The Pakistan Cricket Board’s anguish and frustration can be understood. Since 2009 when a terrorist attack in Lahore on the Sri Lanka team led to a refusal by international cricket teams to tour Pakistan, a whole generation of cricket crazies has grown up without the joy and excitement of watching their icons in action at home, in the process depriving the PCB of a significant source of funds for developing cricket infrastructure. A breakthrough was made from 2015-2018 when Zimbabwe, Sri Lanka, ICC Eleven and the West Indies were persuaded to come and play in Lahore and Karachi. Incremental successes were notched up every year until the prospect of full-fledged top-team tours was within grasp. Now we must begin from scratch again.
It need not have been this way at all. If NZ had shared intel in time, or postponed the matches by a few days pending further investigations, we might have been able to prove the authenticity or otherwise of the threat, enabling us to continue the matches or cancel them without acrimony. The decision of the ECB is even more infuriating. The excuse they have made makes a mockery of the rules and rigours of the sporting game. It betrays a lack of decent reciprocity and overdose of arrogant unaccountability. Both decisions have naturally evoked bitter memories of colonialism and racism among Pakistanis and triggered conspiracy theories involving Big Three injustice and Indian hegemony at the ICC.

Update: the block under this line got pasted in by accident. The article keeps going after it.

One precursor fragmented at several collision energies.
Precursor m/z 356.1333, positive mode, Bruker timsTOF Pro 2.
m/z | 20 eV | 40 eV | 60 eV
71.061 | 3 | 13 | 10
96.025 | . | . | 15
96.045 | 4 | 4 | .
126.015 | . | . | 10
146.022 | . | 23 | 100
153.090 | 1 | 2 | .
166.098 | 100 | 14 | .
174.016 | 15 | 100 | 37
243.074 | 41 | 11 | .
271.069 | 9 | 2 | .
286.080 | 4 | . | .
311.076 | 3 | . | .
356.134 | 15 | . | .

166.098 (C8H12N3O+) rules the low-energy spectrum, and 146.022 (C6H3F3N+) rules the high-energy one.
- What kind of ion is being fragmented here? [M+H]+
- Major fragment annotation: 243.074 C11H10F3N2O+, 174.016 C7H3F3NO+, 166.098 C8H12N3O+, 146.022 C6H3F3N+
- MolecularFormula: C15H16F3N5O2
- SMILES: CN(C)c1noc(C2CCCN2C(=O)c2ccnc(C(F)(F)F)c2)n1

The PCB’s response has been delivered more in bitter anger than in calm deliberation. It had worked hard to bring NZ and ECB on board, with Australia, South Africa and West Indies to follow. But its new chairman had barely assumed office when he was suddenly faced with this extraordinary challenge. The pressure from the public and government to slide into shrill nationalist mode overwhelmed the PCB and forced it to announce some unrealistic counter-measures (make an Asian Bloc, compete with the Big Three in terms of monetary benefits and inducements, etc.) to protect its “dignity and honour”. It might more profitably have focused on immediately reaching out to the ECB to delay its decision pending further investigations and talks in London since the British tour was weeks away. Loss of pragmatic sporting initiative to fiery nationalist politics is never a good strategy in such situations, however emotionally satisfying it may be.
In the short term, the PCB has its job cut out for it. It must approach the ICC and the two errant Boards to redress these complaints. There should be solid and credible reasons for pulling out from touring commitments like this. Both the NZ and ECB should commit to bigger Pakistan tours as soon as possible without fear or favour and accept our responsibility for their security and welfare as we do theirs when we tour overseas. And Australia and others to follow should be reassured about their forthcoming visits.
Prime Minister Imran Khan is reported to have given a motivating lecture to our players focused on aggressive and confident strategies next month in the World Cup. Winning is the best revenge, argues Ramiz Raja. Truer words haven’t been spoken. It would be wonderful if we could crown roaring success on the field with quiet dignity and honour off it because that would expose the blundering arrogance of the Big Three and pave the way for the return of international cricket to Pakistan for which we have waited so long.